Author tells Berry students to pursue their dreams

A seventh grade student shares a character he developed with this peers and author Chandra Sparks Splond during a March 3 workshop. (Reporter Photo/Molly Davidson)

A seventh grade student shares a character he developed with this peers and author Chandra Sparks Splond during a March 3 workshop. (Reporter Photo/Molly Davidson)

By MOLLY DAVIDSON / Staff Writer

HOOVER—Today, Chandra Sparks Splond is known as an editor, author and owner of her own publishing company, but it wasn’t always this way. Before becoming an author, Splond was Birmingham girl with a dream.

On March 3, in celebration of Read Across America week, Berry Middle School sixth, seventh and eighth graders had the chance to speak and work with Splond.

“We wanted to do an activity with the kids…something to get them excited about reading, something a little different,” Berry Library Media Specialist Ginger Hewitt said. “This (program) brings it into the actual process of how the author gets started and how an author gets thinking.”

Students in each grade level could sign up for a 50-minute, small group session with Splond.

Splond talked with students about using characters to make stories interesting.

“One of the ways you (make a story interesting) is to create characters you either love or love to hate,” Splond said to a group of seventh graders.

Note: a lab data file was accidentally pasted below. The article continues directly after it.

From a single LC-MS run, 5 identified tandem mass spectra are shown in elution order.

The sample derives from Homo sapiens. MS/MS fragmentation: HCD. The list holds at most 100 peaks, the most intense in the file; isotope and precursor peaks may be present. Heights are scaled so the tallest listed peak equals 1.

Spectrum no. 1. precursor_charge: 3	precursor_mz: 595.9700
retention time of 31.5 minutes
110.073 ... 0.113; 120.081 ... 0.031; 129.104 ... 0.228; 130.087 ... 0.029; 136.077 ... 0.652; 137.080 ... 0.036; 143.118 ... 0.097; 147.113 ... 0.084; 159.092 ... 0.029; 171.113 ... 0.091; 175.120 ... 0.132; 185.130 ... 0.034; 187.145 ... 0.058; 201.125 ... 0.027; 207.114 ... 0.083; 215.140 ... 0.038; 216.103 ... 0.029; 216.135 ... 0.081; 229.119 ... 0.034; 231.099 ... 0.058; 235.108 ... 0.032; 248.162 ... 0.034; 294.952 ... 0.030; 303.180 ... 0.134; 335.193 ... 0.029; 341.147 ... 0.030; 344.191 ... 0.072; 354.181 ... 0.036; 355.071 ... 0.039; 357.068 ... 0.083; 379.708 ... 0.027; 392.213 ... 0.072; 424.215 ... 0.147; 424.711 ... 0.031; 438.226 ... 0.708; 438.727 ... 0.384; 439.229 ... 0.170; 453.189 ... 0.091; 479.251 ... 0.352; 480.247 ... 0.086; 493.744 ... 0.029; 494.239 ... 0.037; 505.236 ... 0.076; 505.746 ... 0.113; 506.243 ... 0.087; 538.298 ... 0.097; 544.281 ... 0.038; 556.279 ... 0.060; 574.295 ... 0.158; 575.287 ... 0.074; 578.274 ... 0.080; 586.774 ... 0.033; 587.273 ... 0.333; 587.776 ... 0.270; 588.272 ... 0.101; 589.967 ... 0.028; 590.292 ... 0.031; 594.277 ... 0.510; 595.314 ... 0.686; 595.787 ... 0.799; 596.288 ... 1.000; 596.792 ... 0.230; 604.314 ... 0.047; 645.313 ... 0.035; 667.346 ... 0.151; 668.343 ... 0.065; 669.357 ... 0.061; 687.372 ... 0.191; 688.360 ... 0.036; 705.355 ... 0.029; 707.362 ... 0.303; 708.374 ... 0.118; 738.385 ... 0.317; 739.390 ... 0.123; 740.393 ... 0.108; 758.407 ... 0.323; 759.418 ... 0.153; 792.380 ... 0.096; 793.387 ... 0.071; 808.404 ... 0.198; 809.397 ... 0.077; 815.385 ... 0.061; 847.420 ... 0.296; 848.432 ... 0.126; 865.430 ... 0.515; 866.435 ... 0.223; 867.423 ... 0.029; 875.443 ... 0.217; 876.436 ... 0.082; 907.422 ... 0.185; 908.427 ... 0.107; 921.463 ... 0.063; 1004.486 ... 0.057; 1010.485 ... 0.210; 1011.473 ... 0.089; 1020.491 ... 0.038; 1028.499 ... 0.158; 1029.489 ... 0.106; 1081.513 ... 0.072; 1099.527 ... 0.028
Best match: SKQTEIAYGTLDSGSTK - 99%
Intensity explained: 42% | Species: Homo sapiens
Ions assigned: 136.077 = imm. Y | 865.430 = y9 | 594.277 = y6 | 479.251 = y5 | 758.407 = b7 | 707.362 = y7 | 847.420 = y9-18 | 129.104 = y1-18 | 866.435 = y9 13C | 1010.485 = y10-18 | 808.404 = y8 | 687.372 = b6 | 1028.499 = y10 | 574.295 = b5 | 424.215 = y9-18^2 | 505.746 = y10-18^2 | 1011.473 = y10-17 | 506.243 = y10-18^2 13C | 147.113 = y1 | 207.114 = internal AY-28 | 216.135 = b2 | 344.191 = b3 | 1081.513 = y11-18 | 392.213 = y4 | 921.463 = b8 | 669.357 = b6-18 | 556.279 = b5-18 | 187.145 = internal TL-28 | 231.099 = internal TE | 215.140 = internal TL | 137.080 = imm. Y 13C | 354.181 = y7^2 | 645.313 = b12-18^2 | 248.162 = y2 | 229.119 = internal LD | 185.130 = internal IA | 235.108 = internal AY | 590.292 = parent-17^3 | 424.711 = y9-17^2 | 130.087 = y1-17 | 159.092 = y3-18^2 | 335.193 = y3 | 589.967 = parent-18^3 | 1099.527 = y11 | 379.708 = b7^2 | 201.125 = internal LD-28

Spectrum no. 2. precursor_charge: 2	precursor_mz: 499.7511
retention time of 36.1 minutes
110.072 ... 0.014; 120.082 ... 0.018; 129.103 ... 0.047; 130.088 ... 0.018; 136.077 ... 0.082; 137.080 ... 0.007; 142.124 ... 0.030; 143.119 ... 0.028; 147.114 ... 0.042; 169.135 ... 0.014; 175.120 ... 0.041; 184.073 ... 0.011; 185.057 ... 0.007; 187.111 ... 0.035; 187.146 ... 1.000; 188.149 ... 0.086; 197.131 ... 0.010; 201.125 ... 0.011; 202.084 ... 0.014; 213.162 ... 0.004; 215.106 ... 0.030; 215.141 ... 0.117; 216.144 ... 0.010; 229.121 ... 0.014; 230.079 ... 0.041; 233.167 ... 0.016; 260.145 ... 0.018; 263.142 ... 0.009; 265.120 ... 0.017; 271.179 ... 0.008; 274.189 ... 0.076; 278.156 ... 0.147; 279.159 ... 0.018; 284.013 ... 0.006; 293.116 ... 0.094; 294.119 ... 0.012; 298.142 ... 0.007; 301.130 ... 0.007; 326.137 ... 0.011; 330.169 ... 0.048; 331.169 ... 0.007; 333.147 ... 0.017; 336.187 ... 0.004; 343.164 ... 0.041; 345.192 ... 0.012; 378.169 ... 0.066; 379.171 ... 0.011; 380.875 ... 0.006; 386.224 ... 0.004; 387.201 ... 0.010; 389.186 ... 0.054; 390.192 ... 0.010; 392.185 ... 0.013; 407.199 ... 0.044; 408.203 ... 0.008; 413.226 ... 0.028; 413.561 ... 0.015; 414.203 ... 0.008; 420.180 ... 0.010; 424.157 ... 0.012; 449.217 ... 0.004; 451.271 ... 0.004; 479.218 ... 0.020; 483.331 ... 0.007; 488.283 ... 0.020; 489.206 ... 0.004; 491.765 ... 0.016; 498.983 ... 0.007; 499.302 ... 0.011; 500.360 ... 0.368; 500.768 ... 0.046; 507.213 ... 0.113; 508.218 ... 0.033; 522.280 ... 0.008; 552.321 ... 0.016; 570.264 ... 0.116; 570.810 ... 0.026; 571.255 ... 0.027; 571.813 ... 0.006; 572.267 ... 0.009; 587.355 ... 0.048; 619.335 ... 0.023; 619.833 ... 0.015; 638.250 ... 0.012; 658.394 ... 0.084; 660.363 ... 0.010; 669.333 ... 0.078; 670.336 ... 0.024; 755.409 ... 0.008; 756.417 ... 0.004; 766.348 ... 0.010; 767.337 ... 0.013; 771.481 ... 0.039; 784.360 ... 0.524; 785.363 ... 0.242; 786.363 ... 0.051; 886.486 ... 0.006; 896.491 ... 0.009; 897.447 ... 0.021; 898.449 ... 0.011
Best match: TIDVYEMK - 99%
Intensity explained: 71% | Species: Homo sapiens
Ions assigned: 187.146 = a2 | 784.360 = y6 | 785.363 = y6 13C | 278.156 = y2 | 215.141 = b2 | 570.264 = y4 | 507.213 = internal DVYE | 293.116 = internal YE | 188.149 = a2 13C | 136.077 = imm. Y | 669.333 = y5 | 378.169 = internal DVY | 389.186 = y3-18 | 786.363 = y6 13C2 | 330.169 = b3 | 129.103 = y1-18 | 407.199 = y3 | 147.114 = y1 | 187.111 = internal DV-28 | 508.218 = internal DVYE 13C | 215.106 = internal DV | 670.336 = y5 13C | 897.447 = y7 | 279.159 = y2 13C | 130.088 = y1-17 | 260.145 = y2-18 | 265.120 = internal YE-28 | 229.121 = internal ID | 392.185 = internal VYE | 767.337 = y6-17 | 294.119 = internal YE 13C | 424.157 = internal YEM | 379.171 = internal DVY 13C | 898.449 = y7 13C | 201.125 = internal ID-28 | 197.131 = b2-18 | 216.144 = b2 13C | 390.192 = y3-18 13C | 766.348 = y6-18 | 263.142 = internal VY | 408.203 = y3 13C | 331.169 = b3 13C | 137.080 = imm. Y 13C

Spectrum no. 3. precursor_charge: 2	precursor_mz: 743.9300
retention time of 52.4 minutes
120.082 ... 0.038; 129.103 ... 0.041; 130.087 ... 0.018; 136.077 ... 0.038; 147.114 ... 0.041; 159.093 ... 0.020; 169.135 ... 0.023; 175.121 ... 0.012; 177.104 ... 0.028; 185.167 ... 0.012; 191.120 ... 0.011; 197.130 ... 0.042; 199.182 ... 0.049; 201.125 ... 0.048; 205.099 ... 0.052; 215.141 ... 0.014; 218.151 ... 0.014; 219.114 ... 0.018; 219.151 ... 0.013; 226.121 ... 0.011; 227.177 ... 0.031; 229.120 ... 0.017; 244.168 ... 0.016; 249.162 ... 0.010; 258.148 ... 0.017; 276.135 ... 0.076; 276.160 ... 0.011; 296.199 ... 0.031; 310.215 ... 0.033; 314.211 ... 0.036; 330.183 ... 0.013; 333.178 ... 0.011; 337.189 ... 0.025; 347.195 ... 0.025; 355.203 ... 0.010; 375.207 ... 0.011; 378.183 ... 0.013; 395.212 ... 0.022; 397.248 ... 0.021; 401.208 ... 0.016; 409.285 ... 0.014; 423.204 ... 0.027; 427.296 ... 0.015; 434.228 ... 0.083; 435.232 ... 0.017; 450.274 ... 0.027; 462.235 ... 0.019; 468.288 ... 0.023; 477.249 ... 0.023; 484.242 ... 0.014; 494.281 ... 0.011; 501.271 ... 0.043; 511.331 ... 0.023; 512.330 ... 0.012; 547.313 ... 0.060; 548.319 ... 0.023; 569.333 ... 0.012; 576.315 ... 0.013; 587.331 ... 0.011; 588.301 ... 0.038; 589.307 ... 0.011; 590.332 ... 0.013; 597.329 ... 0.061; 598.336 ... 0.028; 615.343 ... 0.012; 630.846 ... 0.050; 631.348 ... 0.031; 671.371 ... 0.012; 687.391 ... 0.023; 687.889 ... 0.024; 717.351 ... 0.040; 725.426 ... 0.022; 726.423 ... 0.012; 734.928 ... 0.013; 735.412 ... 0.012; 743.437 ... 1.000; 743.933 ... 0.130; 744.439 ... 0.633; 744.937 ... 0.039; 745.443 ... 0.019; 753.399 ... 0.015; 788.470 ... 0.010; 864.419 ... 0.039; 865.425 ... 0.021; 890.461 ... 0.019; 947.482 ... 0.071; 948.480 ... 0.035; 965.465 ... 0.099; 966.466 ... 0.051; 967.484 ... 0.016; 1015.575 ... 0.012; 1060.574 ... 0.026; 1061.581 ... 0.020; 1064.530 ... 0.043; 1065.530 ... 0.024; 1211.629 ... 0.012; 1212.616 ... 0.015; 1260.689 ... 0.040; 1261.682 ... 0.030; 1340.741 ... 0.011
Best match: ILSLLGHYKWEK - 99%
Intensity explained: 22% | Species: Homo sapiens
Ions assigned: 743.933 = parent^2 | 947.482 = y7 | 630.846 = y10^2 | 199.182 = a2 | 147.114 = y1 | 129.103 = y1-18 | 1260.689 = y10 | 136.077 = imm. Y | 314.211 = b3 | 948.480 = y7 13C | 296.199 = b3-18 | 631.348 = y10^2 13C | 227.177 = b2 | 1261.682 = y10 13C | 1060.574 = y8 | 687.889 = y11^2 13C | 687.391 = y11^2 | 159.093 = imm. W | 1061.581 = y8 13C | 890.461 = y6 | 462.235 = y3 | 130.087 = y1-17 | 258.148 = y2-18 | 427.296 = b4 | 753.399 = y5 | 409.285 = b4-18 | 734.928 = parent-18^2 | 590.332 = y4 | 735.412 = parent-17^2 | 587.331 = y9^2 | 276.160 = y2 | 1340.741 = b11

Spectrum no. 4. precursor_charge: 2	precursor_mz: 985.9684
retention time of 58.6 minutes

Splond read aloud from her book, “He’s Got Game,” then students got the chance to develop a book character of their choice.

Students brought their characters to life by creating an image of the character’s iPhone, complete with personalized wallpaper, two e-mail messages and a three-song playlist.

“I wanted to do something they could relate to,” Splond said. “(The exercise helps students) get in touch more with the character and gets them thinking.”

Along with developing writing and storytelling skills, Splond encouraged students to follow their dreams.

“I was just a kid who grew up with dreams, just because my dream came true doesn’t mean your dreams can’t come true,” Splond told the seventh grade students.

Splond dreamed of writing books for African American young adults, because she couldn’t find any as a young girl and felt she was meant to fill that gap.

The path to success can be challenging, but hard work pays off, Splond said.

“The road to won’t always be easy,” Splond said. “Don’t limit yourself, don’t think you can’t, because you can.”